For most people, the word “recitals” brings thoughts of musical recitals. But as a lawyer, the word “recitals” has an additional meaning to me. The recitals set forth the purposes of the contract. Biblical “recitals” are similar to musical recitals in one key way. They are the capstone of many years of studying the Bible and practicing the way it teaches us to live. Here are my Twelve Recitals for studying perplexing passages in the Bible and facing perplexing problems in life.
What pops into your mind when I say the word “recitals”?
You probably think of music. I think of seniors in college doing their “Senior Recital”. This is the capstone performance of years of study and practice.
But as a lawyer, the word “recitals” has an additional meaning to me. The recitals are the first portion of a contract. They set forth the purposes of the contract.
When I was in law school, I learned that the longer and more complex the contract is, the more important the recitals become. Why?
If a disagreement arises about what a provision means, the recitals help guide the parties—and, if necessary, a judge and jury—to the correct understanding and application of the contract.
The Bible is much longer and more complex than any human contract ever written. Therefore, it is essential to know which “recitals” should guide us when a disagreement arises about what a part of the Bible means.
Such legal “recitals” are similar to musical recitals in one key way. They are the capstone of many years of studying the Bible and practicing the way it teaches us to live.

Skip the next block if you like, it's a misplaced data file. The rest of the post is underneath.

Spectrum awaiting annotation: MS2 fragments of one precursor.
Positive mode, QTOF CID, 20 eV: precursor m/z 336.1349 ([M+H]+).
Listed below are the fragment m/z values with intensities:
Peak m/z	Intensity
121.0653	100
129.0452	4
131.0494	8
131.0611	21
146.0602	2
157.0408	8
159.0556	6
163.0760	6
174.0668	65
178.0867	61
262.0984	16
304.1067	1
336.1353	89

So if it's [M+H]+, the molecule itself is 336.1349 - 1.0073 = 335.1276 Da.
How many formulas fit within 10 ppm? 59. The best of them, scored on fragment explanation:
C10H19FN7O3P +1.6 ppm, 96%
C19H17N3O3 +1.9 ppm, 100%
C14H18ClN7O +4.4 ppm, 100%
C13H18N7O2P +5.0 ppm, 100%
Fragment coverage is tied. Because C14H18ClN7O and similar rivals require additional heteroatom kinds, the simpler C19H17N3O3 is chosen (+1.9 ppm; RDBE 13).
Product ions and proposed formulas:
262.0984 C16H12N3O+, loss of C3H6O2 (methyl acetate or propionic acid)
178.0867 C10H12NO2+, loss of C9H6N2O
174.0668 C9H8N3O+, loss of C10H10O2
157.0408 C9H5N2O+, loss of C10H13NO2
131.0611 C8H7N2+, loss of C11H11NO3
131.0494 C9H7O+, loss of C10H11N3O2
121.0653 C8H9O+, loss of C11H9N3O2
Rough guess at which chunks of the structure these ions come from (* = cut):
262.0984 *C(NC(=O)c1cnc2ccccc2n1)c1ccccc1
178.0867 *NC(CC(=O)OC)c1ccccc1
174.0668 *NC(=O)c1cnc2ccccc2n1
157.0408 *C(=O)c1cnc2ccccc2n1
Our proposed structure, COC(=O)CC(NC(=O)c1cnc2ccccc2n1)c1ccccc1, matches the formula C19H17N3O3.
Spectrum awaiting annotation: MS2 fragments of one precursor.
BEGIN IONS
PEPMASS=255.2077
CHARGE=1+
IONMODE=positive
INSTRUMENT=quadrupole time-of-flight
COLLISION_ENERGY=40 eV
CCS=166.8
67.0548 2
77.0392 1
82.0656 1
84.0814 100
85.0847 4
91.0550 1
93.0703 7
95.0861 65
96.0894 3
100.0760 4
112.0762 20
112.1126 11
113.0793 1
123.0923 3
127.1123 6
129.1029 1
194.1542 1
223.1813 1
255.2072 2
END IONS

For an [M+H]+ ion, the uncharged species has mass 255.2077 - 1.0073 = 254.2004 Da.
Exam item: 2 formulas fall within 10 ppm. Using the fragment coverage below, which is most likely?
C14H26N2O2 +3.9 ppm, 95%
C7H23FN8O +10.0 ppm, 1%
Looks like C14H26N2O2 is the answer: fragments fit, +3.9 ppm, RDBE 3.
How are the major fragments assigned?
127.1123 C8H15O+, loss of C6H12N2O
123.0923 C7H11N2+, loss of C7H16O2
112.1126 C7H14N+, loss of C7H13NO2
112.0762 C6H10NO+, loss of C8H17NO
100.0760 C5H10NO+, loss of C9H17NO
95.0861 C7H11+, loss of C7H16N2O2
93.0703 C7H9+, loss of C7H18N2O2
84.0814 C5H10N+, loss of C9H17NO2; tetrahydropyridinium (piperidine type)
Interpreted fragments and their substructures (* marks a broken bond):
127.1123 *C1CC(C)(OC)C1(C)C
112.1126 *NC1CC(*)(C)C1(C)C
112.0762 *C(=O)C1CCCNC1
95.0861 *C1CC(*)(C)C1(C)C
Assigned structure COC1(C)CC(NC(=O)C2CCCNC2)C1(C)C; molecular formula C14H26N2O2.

There are many such recitals in the Bible. Here are some that I find most helpful when studying perplexing passages in the Bible and facing perplexing problems in life—my Twelve Recitals:
God is love. (1 John 4:8,16).
Hear, O Humanity: The LORD our God, the LORD is one. Love the LORD your God with all your heart and with all your soul and with all your strength. (Deuteronomy 6:4-5).
Humans are created in the image of God. (Genesis 1:27).
What does the LORD require of you? To act justly and to love mercy and to walk humbly with your God. (Micah 6:8).
Let justice roll on like a river, righteousness like a never-failing stream. (Amos 5:24).
Blessed are the merciful, for they will be shown mercy. (Matthew 5:7).
When we go astray, Jesus sacrifices everything to find us and to rescue us. (Luke 15:1-32; 23:26-46).
Jesus came that we may enjoy life to the full. (John 10:10).
In everything, do to others what you would have them do to you, for this sums up the Law and the Prophets. (Matthew 7:12).
The fruit of the Holy Spirit is love, joy, peace, forbearance, kindness, goodness, faithfulness, gentleness, and self-control. Against such things there is no law. (Galatians 5:22-23).
There is neither Jew nor non-Jew, neither slave nor free, nor is there male or female, for you are all one in Christ Jesus. (Galatians 3:28).
Love is patient, love is kind. It does not envy, it does not boast, it is not proud. It does not dishonor others, it is not self-seeking, it is not easily angered, it keeps no record of wrongs. Love does not delight in evil but rejoices with the truth. It always protects, always trusts, always hopes, always perseveres. Love never fails. (1 Corinthians 13:4-8).
If you are struggling to understand perplexing passages in the Bible and to face perplexing problems in life, which “recitals” guide you?
For additional thoughts on how to understand perplexing passages in the Bible and how to face perplexing problems in life, please read the Appendices “How To Apply the Word of God Authoritatively”, “How To Apply the Bible to Specific Matters”, “The Accuracy and Reliability of the Bible”, and “The Spirit in Which To Study and Apply the Bible” in my book The Promised Land, at pages 154-184.